When the Hispanic Federation first began receiving reports of the devastation caused by Hurricane Maria, the news was so disturbing I had to travel to Puerto Rico to assess the situation myself.
I grew up in Toa Alta, just west of San Juan, and experienced several hurricanes first-hand. But the scale of what I saw completely shocked me. Puerto Rico’s communities were dark and silent due to the total collapse of the power grid and telecommunications networks. Countless homes were destroyed, and millions of people needed food and clean water. Even now, a month after the hurricane hit, over one million people do not have access to safe drinking water. It's hard to fathom this reality, let alone experience it.
We were able to establish contact with some of these municipalities, but helping them required us to push aid through bottlenecks at ports, create distribution routes, and set up collection centers as quickly as possible.
We needed a breakthrough fast, and one arrived, when we were able to use our close relationships on the island to connect with a pharmacy chain manager who said we should try to connect with local food distributors to see how they might be able to help. We did just that and found out that some of these local suppliers had essential provisions in their warehouses that we could purchase and send quickly to different parts of the island.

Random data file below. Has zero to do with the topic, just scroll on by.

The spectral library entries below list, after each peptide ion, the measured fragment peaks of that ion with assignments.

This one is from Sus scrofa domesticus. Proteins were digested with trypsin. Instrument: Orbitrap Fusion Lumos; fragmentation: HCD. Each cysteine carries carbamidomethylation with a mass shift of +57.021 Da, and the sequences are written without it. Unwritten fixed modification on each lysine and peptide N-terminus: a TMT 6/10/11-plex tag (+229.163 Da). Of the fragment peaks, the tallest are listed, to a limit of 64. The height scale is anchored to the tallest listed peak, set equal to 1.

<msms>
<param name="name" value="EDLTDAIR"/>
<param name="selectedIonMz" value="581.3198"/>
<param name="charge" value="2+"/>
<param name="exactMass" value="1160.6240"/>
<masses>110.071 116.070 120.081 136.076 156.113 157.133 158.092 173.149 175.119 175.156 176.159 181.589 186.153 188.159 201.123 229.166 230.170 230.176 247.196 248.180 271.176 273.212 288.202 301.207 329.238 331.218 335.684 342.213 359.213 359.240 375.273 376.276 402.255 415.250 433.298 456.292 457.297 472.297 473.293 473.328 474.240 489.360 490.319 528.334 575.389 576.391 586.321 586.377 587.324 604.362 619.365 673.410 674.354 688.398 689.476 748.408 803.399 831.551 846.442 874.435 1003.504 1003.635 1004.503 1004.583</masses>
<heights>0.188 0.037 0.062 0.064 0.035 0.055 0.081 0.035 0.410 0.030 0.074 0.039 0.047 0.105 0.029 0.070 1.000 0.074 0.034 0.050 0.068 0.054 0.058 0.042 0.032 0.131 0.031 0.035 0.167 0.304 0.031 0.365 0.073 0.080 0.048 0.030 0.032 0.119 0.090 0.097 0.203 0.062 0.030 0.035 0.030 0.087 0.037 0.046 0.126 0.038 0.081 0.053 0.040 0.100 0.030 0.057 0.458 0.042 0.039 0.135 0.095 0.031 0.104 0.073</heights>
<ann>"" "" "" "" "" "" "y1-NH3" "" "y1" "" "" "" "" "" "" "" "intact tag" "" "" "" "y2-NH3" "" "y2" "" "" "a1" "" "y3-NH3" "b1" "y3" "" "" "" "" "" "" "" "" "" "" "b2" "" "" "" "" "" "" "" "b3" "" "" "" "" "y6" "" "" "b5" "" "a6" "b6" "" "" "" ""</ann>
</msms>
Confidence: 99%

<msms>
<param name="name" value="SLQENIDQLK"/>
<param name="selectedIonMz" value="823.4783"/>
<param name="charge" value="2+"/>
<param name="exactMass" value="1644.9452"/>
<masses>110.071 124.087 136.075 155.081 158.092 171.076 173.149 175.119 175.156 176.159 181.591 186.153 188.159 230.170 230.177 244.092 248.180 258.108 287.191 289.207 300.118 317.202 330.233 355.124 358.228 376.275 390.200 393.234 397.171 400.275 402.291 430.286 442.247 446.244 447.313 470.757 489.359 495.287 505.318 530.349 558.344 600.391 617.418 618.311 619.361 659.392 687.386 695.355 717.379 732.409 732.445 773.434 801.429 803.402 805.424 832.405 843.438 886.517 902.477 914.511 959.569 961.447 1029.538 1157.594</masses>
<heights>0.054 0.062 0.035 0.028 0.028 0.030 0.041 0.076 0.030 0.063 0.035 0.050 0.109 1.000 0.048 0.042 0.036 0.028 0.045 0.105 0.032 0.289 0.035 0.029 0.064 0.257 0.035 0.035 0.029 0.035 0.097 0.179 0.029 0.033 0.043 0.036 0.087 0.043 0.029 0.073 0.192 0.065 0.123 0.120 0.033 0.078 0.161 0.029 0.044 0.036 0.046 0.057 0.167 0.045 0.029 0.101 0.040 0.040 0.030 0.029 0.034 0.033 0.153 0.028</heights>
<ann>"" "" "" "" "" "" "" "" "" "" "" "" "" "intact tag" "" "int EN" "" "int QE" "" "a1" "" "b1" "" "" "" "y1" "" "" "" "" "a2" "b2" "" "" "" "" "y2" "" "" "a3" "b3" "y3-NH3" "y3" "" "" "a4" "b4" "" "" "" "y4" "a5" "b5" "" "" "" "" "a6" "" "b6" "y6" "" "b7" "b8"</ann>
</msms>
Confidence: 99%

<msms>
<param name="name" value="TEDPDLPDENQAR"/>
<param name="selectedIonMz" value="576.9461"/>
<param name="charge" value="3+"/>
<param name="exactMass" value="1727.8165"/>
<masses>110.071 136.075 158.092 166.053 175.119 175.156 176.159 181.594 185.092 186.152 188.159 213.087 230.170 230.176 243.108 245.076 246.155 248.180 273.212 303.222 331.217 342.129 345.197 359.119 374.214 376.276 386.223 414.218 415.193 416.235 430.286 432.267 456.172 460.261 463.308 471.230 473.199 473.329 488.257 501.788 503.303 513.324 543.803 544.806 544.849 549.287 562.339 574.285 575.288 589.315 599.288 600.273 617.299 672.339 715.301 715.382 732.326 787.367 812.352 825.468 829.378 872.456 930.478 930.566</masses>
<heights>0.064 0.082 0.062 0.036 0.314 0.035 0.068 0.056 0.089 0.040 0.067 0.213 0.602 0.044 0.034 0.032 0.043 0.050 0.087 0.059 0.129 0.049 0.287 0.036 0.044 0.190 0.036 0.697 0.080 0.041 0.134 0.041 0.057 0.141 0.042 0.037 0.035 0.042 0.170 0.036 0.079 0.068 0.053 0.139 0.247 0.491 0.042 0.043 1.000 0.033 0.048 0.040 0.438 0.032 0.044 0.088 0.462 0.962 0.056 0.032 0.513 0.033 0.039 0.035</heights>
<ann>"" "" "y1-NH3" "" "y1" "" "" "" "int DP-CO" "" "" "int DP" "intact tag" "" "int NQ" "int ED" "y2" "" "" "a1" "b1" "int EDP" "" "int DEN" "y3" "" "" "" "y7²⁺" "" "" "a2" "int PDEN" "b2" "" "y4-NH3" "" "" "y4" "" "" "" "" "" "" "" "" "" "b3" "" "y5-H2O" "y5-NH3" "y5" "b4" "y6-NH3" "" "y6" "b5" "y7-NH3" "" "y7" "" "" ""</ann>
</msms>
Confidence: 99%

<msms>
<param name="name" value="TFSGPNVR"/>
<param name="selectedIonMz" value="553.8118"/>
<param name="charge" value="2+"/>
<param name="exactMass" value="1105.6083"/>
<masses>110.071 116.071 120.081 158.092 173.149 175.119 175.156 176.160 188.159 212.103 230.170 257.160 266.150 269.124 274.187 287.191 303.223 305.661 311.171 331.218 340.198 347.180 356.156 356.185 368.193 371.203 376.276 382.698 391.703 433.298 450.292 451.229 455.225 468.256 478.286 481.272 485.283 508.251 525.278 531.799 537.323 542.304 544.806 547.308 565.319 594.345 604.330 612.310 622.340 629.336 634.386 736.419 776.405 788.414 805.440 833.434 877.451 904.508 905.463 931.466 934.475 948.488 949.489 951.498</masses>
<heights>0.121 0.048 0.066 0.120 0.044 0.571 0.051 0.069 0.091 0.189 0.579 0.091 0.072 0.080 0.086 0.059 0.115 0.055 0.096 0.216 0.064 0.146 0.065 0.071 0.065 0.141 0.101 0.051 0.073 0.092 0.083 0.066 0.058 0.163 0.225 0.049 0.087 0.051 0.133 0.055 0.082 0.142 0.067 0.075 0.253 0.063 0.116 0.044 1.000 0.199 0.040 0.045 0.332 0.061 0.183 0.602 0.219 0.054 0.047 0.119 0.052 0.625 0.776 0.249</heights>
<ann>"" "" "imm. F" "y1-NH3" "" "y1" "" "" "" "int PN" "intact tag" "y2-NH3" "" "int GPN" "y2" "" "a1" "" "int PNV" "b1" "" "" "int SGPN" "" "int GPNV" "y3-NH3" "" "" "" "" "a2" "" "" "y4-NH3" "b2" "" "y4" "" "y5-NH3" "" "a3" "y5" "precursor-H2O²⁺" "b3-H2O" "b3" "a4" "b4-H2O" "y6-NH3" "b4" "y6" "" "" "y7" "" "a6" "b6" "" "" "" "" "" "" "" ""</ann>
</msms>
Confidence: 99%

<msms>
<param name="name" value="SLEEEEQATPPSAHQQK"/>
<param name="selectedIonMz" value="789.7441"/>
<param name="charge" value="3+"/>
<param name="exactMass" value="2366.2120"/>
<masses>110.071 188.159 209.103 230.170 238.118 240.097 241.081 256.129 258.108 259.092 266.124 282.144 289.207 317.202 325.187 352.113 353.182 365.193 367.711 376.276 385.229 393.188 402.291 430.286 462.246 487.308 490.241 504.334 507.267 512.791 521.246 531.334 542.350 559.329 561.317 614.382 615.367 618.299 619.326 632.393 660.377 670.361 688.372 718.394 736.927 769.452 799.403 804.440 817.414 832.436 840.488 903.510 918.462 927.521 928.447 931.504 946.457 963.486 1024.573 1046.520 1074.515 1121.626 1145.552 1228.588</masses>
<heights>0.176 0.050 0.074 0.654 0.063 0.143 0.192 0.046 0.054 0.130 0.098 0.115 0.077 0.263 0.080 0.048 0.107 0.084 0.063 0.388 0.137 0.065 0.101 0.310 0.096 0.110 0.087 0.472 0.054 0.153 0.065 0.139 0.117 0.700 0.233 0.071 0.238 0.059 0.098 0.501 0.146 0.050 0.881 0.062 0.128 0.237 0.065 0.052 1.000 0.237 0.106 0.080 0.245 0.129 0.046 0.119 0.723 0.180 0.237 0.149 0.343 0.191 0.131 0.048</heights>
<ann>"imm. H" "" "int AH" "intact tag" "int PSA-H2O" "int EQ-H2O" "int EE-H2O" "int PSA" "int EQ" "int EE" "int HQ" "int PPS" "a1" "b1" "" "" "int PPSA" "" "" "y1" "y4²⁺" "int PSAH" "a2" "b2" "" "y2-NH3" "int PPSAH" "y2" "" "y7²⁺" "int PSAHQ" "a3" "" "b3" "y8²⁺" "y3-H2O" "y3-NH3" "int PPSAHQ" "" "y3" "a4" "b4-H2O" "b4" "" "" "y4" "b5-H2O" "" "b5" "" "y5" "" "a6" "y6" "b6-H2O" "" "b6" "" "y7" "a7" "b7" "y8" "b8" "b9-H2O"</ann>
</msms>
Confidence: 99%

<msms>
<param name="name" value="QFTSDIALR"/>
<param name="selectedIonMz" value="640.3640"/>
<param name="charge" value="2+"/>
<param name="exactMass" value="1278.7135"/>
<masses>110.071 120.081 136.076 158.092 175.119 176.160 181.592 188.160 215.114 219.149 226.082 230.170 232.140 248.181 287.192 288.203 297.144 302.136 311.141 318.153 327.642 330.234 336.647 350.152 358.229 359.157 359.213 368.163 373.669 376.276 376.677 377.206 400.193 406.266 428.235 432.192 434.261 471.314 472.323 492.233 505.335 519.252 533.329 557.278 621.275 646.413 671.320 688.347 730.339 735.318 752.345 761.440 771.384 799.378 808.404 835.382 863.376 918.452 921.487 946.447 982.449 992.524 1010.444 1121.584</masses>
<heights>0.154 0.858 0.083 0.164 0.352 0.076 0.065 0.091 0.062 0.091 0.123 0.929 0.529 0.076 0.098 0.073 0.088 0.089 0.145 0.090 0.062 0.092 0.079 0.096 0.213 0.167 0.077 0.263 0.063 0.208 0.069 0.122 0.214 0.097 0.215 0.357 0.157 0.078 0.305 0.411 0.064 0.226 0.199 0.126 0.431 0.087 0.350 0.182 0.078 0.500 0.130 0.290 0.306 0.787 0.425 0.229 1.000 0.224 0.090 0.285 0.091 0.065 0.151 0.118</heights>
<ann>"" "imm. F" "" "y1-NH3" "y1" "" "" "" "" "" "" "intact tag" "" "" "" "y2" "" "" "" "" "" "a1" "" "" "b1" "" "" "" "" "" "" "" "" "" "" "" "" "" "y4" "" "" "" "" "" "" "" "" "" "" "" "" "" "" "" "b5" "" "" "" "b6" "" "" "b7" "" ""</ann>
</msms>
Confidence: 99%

When our team’s trucks finally reached these remote towns, we learned many had not received any prior help, or what they had received was insufficient. Some reported all they were delivered before our involvement were shipments of snacks, which is troublesome given that the residents are suffering from dehydration and malnutrition. We are proud of the help we've provided tens of thousands of families in these towns and grateful for the inroads we're making in other communities every day.
But our work is far from over. Many on the island are still so desperate for drinking water that they have broken into polluted wells at industrial waste sites. Puerto Rico is also in the rainy season and there are growing concerns about mosquitoes and illnesses like dengue, and the ability of a severely compromised health care system to care for the island’s vulnerable populations.
Frankie Miranda Senior Vice President Hispanic Federation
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